Conclusion

For if everyone to follow this imperative, it cannot be deduced that the free will of any single being would be weakened. Even in the case of those possessing but not applying rationality, their free will is not threatened, only the heteronomous command that they act upon is undermined. Furthermore, this statement of intention complies with the need for generality and universality. It is not situation-specific, does not rely on any notion outside of rational thought, and can be applied to a whole population of rational beings without consequence. Analyzing Kant's Formulae of Universal Law, Humanity, and Kingdom of Ends, one delves deeper into the moral considerations of Kantian ethics. What appears to be a simple question of lying becomes a moral dilemma; the conflicting duties of honesty and humanity must somehow be resolved. In doing so it becomes evident that the simple imperative not to lie is made obsolete through the rebuttal of elementary assumptions. This rebuttal draws on Kant's own definition of the three Formulae and discredits the former maxim through definition and analysis. The Gestapo are proven on these grounds to be separate from the realm of rational beings, thus allowing for the deception of them within the imperatives of Kantian ethics. Relying on this proof, an acceptable maxim is formulated. A deeper examination of the criterion results in a maxim diametrically different from that anticipated; through definition and analysis, one arrives at a suitable end of which Kant would approve. ...read more.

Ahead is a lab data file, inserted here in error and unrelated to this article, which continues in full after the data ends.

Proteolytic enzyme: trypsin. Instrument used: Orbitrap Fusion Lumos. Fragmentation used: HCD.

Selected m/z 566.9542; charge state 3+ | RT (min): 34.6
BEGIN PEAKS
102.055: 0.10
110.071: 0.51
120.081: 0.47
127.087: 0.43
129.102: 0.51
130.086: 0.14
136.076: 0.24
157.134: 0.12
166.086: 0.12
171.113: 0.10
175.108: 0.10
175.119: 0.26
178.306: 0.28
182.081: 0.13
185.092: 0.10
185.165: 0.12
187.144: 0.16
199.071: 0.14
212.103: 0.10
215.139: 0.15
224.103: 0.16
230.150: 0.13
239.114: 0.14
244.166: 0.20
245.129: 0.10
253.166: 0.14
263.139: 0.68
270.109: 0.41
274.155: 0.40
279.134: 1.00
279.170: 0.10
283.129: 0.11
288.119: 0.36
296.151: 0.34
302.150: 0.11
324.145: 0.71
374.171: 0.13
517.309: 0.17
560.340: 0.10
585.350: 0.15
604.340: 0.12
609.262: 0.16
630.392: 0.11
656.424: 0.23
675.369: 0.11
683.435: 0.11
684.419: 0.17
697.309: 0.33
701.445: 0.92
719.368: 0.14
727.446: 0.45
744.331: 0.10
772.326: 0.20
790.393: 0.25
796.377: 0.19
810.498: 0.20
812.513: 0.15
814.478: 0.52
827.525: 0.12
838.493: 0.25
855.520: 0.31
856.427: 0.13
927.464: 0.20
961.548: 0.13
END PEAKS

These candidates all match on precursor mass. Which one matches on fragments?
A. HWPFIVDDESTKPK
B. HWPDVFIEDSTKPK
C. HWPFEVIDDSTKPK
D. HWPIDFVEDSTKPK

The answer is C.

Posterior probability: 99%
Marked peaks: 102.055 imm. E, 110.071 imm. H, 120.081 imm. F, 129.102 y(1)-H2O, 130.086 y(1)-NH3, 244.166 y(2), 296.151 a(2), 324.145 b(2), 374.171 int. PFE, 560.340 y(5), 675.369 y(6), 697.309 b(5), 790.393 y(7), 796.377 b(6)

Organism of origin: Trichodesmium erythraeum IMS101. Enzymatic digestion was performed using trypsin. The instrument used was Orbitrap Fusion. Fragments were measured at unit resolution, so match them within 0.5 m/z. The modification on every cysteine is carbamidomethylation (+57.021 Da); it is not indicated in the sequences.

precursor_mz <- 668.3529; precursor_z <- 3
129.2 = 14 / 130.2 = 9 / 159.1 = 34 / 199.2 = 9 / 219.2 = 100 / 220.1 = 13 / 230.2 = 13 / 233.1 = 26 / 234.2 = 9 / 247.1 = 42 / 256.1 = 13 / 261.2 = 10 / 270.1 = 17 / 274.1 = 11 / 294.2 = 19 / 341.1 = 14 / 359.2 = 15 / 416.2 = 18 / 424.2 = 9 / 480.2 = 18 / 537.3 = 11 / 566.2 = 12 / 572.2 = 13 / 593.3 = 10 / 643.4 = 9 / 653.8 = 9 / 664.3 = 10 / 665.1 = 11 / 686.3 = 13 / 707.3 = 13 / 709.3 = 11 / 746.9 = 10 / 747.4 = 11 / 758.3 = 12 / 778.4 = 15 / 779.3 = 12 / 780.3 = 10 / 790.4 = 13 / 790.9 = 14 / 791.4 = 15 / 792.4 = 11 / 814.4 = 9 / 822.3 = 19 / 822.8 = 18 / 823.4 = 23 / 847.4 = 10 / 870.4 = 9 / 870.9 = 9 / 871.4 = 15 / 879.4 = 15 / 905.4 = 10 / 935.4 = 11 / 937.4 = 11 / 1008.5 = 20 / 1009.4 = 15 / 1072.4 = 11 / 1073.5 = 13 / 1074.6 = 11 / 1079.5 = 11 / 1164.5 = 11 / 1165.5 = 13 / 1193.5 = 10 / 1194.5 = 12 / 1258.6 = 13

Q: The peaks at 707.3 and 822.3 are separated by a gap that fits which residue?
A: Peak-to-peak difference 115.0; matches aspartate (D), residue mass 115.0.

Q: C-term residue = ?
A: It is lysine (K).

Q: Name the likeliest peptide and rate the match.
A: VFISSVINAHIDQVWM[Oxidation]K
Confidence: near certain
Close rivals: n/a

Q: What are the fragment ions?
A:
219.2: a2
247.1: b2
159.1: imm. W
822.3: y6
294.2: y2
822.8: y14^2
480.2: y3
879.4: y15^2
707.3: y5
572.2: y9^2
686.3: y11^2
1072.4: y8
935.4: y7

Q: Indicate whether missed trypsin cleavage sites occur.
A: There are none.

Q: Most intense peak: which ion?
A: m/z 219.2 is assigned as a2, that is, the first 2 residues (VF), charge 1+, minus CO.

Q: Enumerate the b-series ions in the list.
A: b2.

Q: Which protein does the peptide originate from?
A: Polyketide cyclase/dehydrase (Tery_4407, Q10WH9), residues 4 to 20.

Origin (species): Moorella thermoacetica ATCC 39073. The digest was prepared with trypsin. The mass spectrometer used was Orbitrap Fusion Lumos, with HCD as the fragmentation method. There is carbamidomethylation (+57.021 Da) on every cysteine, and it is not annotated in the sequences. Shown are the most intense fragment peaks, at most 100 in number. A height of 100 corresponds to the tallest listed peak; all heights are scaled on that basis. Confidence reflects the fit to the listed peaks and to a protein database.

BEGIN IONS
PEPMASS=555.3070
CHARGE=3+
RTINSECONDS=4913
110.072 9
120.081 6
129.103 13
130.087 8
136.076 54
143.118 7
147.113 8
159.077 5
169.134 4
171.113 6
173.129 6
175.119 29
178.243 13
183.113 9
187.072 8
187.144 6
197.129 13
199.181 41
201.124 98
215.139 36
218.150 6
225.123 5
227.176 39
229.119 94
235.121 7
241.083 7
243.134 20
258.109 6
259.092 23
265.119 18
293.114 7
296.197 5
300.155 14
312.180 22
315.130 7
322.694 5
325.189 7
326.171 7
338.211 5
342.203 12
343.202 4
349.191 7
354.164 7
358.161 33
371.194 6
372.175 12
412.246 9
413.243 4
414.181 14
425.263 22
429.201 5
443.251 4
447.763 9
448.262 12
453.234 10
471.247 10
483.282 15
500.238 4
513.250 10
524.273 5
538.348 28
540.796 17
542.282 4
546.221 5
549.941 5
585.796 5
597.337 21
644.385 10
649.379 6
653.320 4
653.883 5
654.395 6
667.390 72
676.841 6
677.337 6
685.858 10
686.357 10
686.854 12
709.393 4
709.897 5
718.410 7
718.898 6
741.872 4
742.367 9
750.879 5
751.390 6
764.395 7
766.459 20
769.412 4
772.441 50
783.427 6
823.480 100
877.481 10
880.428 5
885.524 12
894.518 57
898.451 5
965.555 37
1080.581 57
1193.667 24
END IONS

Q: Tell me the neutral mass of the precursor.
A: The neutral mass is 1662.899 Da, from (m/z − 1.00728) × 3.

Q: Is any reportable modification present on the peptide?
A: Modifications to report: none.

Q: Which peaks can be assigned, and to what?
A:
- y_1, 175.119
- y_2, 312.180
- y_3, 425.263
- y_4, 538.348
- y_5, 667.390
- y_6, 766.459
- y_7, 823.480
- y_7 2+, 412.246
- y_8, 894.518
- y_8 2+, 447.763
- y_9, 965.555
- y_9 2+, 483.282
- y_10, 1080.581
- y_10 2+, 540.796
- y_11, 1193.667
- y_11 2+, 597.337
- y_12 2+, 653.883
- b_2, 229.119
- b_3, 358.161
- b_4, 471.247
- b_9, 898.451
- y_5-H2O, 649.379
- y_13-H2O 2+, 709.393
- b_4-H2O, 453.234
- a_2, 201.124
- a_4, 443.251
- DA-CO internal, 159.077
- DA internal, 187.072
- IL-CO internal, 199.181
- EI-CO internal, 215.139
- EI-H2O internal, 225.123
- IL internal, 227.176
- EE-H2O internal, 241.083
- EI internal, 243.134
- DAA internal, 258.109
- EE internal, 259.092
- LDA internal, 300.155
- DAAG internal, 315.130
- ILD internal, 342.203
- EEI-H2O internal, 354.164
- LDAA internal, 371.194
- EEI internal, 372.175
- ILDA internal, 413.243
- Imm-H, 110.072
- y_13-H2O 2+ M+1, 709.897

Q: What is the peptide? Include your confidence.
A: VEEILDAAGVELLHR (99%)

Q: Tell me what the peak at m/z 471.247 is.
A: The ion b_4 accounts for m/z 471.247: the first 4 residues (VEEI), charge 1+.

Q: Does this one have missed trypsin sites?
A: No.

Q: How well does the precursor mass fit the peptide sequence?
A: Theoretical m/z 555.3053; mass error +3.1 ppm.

The above preview is unformatted text

This student written piece of work is one of many that can be found in our AS and A Level Practical Questions section.

Found what you're looking for?

  • Start learning 29% faster today
  • 150,000+ documents available
  • Just £6.99 a month

Not the one? Search for your essay title...
  • Join over 1.2 million students every month
  • Accelerate your learning by 29%
  • Unlimited access from just £6.99 per month

See related essaysSee related essays

Related AS and A Level Practical Questions essays

  1. Utilitarianism VS Kantian Deontological Ethics

    less close relatives of your future absence from the proceedings as this could result in unwarranted concern. Kantian deontological ethics requires you to act so that you could universalise your maxim. The maxim in this case may be 'never do something that could lead to suicide', which, assuming you don't

  2. Discuss the Relationship between law and morals. Consider how far the law seeks to ...